Lois had always heard everyone talk about the meteor shower and how devastating it had been. Chloe had pointed out Lana's crying, beautiful face on the cover of Time to try to demonstrate how fully it had affected everyone's life. Yet to Lois, survivor of hurricanes, tornados, and earthquakes, it all sounded pretty over dramatic. Some rocks fell – roof tiles were lost, cars were dented, and okay, Lana lost her parents, but could it really have been that bad?

Lois had wanted to go to Chloe's graduation and seeing Clark in his red robe with his white, straight teeth hadn't been half bad either. When the tanks rolled in, she had been surprised but not scared. She'd grown up with tanks and guns and military men shouting orders at her. She'd even stolen a tank once, when she was fourteen, but she'd not made it off the base and had been grounded for three months – the entirety of her summer vacation.

So the tanks came and she stood, ready to protect who ever needed protecting and the soldiers (young things, really, when one was used to being reprimanded by officers) had shouted about the second meteor shower and the town wept and screamed and ran and she… she didn't buy it. Chloe ushered her away and Clark disappeared like usual and the Kents fled and she just wanted to stay, to wait it out because a meteor shower would be just one more thing that she'd lived though.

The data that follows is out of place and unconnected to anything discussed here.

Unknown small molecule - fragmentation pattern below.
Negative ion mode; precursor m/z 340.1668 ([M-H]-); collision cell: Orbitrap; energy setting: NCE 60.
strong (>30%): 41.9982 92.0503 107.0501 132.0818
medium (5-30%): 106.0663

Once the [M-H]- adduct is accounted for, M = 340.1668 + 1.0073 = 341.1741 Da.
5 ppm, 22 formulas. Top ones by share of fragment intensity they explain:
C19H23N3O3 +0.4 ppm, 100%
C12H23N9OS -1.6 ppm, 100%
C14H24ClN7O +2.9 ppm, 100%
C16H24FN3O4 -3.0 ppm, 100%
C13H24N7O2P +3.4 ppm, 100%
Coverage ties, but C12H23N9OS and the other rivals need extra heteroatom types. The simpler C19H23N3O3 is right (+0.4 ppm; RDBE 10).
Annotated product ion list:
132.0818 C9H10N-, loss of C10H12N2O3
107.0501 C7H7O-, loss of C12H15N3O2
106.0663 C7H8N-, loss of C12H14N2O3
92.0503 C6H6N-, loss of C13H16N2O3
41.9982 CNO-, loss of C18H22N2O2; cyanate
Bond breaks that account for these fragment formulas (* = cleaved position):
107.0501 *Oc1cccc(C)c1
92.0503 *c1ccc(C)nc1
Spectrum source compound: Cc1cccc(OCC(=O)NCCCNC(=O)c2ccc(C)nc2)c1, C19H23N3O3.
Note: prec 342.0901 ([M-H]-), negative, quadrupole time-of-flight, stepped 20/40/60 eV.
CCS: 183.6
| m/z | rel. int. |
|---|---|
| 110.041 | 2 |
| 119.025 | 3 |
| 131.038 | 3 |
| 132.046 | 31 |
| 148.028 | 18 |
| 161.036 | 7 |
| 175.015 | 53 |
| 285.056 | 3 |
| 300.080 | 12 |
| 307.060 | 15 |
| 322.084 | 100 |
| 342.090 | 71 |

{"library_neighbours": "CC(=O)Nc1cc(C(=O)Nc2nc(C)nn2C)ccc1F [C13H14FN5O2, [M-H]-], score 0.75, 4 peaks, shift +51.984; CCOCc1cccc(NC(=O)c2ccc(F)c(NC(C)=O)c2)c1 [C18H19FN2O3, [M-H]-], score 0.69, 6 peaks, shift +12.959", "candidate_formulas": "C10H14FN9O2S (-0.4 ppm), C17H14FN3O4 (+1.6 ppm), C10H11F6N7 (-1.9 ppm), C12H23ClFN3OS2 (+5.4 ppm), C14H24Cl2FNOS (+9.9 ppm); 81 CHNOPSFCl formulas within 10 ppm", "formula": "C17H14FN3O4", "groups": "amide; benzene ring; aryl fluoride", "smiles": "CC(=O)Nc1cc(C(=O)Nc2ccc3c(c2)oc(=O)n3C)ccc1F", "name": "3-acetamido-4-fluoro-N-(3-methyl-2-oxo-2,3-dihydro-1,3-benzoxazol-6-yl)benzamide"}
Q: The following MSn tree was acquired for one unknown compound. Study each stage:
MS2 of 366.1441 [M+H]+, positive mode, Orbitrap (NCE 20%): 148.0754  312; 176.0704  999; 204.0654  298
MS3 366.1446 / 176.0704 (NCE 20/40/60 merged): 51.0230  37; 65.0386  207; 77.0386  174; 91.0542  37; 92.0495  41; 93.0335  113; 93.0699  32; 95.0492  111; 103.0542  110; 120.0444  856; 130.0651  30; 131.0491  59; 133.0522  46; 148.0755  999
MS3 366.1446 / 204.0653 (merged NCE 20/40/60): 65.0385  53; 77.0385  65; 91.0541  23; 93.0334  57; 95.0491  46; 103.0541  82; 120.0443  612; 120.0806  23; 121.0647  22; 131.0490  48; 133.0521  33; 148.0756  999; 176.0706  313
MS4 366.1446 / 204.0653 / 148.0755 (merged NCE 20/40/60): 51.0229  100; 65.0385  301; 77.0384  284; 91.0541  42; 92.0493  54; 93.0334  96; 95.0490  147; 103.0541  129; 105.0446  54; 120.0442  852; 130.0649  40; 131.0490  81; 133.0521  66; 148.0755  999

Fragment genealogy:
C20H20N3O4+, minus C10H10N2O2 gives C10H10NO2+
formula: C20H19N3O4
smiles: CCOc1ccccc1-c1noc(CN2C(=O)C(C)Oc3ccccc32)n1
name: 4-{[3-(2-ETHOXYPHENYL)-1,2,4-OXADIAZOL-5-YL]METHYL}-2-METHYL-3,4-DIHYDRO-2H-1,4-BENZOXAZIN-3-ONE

But when the sky fell, it fell hard. The meteors were not small pebbles and it did not feel like hail. Rocks the size of tractors crashed into the earth and had Lois wanted to run like everyone else was, she knew there wasn't anywhere to go. All she could do was wait, and watch. She found herself thinking the same thing over and over. Clark will come. But he didn't, and she climbed up that hill to get a better look, at least, before she went for Lois always had been insatiably curious. The rocks fell and crashed and destroyed and when it stopped, she was holding her breath, her cheek pressed against the trembling ground, her nails clawing at something solid to hold on to. She really though Clark would have come though she wasn't sure what he would have done had he been there.